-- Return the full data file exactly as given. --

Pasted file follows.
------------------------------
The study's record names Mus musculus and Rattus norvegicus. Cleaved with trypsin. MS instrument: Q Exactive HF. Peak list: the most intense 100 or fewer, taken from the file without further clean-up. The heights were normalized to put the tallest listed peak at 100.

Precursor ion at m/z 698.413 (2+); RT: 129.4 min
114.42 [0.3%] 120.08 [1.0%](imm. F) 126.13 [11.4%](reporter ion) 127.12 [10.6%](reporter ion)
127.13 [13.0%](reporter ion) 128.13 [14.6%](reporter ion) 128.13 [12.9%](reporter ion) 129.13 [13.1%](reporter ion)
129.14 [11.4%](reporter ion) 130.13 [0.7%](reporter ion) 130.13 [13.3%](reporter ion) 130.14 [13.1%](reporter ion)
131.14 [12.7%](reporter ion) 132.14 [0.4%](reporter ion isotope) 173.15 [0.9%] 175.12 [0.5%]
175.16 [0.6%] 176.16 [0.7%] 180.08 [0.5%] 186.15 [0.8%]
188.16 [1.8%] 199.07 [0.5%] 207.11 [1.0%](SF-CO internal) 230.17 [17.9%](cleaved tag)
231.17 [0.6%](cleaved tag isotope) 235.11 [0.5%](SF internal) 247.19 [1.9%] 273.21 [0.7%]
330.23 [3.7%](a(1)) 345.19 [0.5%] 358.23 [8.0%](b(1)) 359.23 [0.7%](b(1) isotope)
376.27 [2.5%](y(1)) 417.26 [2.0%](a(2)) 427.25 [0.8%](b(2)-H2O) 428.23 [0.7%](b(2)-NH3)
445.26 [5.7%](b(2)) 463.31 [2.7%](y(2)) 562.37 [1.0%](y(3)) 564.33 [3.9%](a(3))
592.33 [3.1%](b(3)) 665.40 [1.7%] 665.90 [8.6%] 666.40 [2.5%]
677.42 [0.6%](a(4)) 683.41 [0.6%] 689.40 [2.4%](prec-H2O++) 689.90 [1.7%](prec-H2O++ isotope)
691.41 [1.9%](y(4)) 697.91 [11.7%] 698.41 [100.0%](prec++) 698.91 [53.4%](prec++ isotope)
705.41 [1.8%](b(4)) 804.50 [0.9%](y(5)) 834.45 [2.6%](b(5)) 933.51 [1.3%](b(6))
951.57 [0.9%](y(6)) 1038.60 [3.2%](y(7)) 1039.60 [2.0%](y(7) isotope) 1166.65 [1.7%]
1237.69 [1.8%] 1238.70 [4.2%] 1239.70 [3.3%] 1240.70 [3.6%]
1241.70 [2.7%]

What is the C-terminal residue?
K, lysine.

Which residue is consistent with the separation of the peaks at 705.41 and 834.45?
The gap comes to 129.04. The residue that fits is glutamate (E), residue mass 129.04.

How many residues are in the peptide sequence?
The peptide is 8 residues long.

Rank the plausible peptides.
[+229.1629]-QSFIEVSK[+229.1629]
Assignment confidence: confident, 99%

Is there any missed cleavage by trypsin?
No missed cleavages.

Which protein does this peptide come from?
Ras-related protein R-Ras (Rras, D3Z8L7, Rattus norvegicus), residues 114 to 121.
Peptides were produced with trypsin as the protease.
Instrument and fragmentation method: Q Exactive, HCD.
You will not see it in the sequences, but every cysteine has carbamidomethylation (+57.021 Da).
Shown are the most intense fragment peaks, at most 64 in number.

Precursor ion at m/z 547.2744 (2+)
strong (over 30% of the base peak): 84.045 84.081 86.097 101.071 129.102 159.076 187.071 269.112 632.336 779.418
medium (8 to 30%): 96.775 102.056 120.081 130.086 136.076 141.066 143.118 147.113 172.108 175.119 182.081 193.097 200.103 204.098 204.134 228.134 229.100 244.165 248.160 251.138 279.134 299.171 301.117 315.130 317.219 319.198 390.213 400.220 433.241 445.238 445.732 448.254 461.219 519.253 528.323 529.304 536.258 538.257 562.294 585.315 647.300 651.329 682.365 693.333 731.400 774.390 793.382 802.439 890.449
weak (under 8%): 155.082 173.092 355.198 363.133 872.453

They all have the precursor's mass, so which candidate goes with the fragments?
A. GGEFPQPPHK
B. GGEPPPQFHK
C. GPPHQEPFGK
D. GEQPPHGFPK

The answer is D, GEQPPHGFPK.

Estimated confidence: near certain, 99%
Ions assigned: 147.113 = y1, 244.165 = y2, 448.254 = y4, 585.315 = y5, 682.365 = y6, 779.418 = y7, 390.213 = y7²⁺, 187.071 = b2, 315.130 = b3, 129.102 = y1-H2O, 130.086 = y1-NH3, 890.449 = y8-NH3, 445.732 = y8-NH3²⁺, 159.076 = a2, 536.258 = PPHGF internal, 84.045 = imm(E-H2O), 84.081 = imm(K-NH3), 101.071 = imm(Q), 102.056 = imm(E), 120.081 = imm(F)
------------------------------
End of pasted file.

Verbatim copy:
The study's record names Mus musculus and Rattus norvegicus. Cleaved with trypsin. MS instrument: Q Exactive HF. Peak list: the most intense 100 or fewer, taken from the file without further clean-up. The heights were normalized to put the tallest listed peak at 100.

Precursor ion at m/z 698.413 (2+); RT: 129.4 min
114.42 [0.3%] 120.08 [1.0%](imm. F) 126.13 [11.4%](reporter ion) 127.12 [10.6%](reporter ion)
127.13 [13.0%](reporter ion) 128.13 [14.6%](reporter ion) 128.13 [12.9%](reporter ion) 129.13 [13.1%](reporter ion)
129.14 [11.4%](reporter ion) 130.13 [0.7%](reporter ion) 130.13 [13.3%](reporter ion) 130.14 [13.1%](reporter ion)
131.14 [12.7%](reporter ion) 132.14 [0.4%](reporter ion isotope) 173.15 [0.9%] 175.12 [0.5%]
175.16 [0.6%] 176.16 [0.7%] 180.08 [0.5%] 186.15 [0.8%]
188.16 [1.8%] 199.07 [0.5%] 207.11 [1.0%](SF-CO internal) 230.17 [17.9%](cleaved tag)
231.17 [0.6%](cleaved tag isotope) 235.11 [0.5%](SF internal) 247.19 [1.9%] 273.21 [0.7%]
330.23 [3.7%](a(1)) 345.19 [0.5%] 358.23 [8.0%](b(1)) 359.23 [0.7%](b(1) isotope)
376.27 [2.5%](y(1)) 417.26 [2.0%](a(2)) 427.25 [0.8%](b(2)-H2O) 428.23 [0.7%](b(2)-NH3)
445.26 [5.7%](b(2)) 463.31 [2.7%](y(2)) 562.37 [1.0%](y(3)) 564.33 [3.9%](a(3))
592.33 [3.1%](b(3)) 665.40 [1.7%] 665.90 [8.6%] 666.40 [2.5%]
677.42 [0.6%](a(4)) 683.41 [0.6%] 689.40 [2.4%](prec-H2O++) 689.90 [1.7%](prec-H2O++ isotope)
691.41 [1.9%](y(4)) 697.91 [11.7%] 698.41 [100.0%](prec++) 698.91 [53.4%](prec++ isotope)
705.41 [1.8%](b(4)) 804.50 [0.9%](y(5)) 834.45 [2.6%](b(5)) 933.51 [1.3%](b(6))
951.57 [0.9%](y(6)) 1038.60 [3.2%](y(7)) 1039.60 [2.0%](y(7) isotope) 1166.65 [1.7%]
1237.69 [1.8%] 1238.70 [4.2%] 1239.70 [3.3%] 1240.70 [3.6%]
1241.70 [2.7%]

What is the C-terminal residue?
K, lysine.

Which residue is consistent with the separation of the peaks at 705.41 and 834.45?
The gap comes to 129.04. The residue that fits is glutamate (E), residue mass 129.04.

How many residues are in the peptide sequence?
The peptide is 8 residues long.

Rank the plausible peptides.
[+229.1629]-QSFIEVSK[+229.1629]
Assignment confidence: confident, 99%

Is there any missed cleavage by trypsin?
No missed cleavages.

Which protein does this peptide come from?
Ras-related protein R-Ras (Rras, D3Z8L7, Rattus norvegicus), residues 114 to 121.
Peptides were produced with trypsin as the protease.
Instrument and fragmentation method: Q Exactive, HCD.
You will not see it in the sequences, but every cysteine has carbamidomethylation (+57.021 Da).
Shown are the most intense fragment peaks, at most 64 in number.

Precursor ion at m/z 547.2744 (2+)
strong (over 30% of the base peak): 84.045 84.081 86.097 101.071 129.102 159.076 187.071 269.112 632.336 779.418
medium (8 to 30%): 96.775 102.056 120.081 130.086 136.076 141.066 143.118 147.113 172.108 175.119 182.081 193.097 200.103 204.098 204.134 228.134 229.100 244.165 248.160 251.138 279.134 299.171 301.117 315.130 317.219 319.198 390.213 400.220 433.241 445.238 445.732 448.254 461.219 519.253 528.323 529.304 536.258 538.257 562.294 585.315 647.300 651.329 682.365 693.333 731.400 774.390 793.382 802.439 890.449
weak (under 8%): 155.082 173.092 355.198 363.133 872.453

They all have the precursor's mass, so which candidate goes with the fragments?
A. GGEFPQPPHK
B. GGEPPPQFHK
C. GPPHQEPFGK
D. GEQPPHGFPK

The answer is D, GEQPPHGFPK.

Estimated confidence: near certain, 99%
Ions assigned: 147.113 = y1, 244.165 = y2, 448.254 = y4, 585.315 = y5, 682.365 = y6, 779.418 = y7, 390.213 = y7²⁺, 187.071 = b2, 315.130 = b3, 129.102 = y1-H2O, 130.086 = y1-NH3, 890.449 = y8-NH3, 445.732 = y8-NH3²⁺, 159.076 = a2, 536.258 = PPHGF internal, 84.045 = imm(E-H2O), 84.081 = imm(K-NH3), 101.071 = imm(Q), 102.056 = imm(E), 120.081 = imm(F)